Racial Prejudices Affect Time Perception

Science Fields

Is the “threat” approaching fast or in slo mo..?

A study published by the American Association of Psychology shows that anxiety felt by some whites about African Americans affect their perception of time in ways reminiscent of time dilation.

Researchers recruited 500 white men and women, more or less equally represented, from Princeton University and a shopping mall to participate in a series of experiments designed to assess the effect of racial prejudices on their time sense.

In the experiments, adult whites were shown faces of white and African Americans seen as approaching them on computer screens. After the participants rated the speed of approach or the time each face remained on screen, they were asked to fill a questionnaire through which researchers measured the level of the anxiety they felt when people from different races were around. 

According to the findings of the study published online in The Journal of Experimental Psychology: General, participants who reported elevated anxiety thought black faces approached slower than the whites and remained on the screen longer.

There were no difference in responses to male and female faces and the time-lag illusion did not appear when the black faces seemed moving away on the screen, which the researchers attributed to the apparent conclusion that receding faces did not pose a threat.

 The study is the first to show that racial anxiety can temporarily alter the perception of time and motion, the researchers note.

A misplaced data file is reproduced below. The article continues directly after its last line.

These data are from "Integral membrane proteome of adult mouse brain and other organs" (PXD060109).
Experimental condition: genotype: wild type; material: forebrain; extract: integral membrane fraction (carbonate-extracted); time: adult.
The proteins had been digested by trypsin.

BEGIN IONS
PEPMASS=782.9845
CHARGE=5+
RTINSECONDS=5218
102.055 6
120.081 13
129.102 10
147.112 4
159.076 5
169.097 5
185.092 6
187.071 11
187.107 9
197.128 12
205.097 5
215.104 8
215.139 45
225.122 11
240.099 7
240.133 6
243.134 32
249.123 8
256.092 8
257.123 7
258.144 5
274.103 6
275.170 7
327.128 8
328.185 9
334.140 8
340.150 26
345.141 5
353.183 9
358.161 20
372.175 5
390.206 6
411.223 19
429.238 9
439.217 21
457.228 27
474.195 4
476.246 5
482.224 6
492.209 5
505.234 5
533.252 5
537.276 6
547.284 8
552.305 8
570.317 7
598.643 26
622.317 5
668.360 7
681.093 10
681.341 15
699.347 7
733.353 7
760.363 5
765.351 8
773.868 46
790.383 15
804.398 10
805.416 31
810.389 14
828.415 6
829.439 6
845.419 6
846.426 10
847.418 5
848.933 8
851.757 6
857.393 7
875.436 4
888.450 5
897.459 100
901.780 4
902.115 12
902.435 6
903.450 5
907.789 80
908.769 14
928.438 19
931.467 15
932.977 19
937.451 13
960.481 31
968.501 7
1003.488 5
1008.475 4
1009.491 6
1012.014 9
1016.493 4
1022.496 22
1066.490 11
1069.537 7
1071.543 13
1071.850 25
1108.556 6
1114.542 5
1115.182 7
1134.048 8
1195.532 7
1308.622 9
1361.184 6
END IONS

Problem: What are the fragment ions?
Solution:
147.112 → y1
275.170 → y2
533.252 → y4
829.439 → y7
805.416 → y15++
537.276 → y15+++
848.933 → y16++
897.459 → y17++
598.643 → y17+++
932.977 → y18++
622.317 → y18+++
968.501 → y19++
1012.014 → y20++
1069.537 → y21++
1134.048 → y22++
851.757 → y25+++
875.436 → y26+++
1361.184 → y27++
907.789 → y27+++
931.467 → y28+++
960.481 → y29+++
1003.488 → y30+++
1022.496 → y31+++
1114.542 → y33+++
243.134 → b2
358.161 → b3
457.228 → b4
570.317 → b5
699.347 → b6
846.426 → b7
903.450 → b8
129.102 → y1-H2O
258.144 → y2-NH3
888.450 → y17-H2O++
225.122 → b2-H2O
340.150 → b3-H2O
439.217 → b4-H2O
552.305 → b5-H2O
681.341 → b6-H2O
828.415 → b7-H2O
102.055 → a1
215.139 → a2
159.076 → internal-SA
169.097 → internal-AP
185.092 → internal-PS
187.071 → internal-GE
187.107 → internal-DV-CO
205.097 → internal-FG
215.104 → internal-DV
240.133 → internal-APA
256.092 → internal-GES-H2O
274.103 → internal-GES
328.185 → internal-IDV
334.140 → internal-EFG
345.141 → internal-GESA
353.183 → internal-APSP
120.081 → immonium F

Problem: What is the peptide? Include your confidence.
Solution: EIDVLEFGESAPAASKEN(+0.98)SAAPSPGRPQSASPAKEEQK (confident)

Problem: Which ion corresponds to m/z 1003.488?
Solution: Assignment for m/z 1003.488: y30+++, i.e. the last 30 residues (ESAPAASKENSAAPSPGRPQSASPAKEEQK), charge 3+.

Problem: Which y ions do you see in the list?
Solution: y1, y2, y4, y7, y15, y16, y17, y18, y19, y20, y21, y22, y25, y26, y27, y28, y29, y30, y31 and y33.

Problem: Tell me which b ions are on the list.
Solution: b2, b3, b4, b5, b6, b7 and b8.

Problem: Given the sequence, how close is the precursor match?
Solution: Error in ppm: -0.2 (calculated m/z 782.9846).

Pointing out that people would normally assume someone who felt threatened would think that the scary face was approaching more quickly, Dr. Andreana Kenrick who led the study said in fact the opposite was true. “…the anxiety of the experience may cause heightened attention and time expansion where the passage of time seems to slow down, similar to car crash survivors who say the accident seemed to take place in slow motion."

The findings, however, do not brand those who report higher anxiety as racists, the researcher cautions. They may not be accustomed to come across African Americans in their daily routines or their anxiety may be stemming from fears of being taken for a racist in the encounter.

The findings may explain inaccurate witness identification of suspects or the mistaken interpretation of innocent actions of African Americans as threatening, she noted. 


  • 1. “Racial anxiety may alter time perception for some white Americans, research finds”, American Psychological Association, 4 Novembre 2015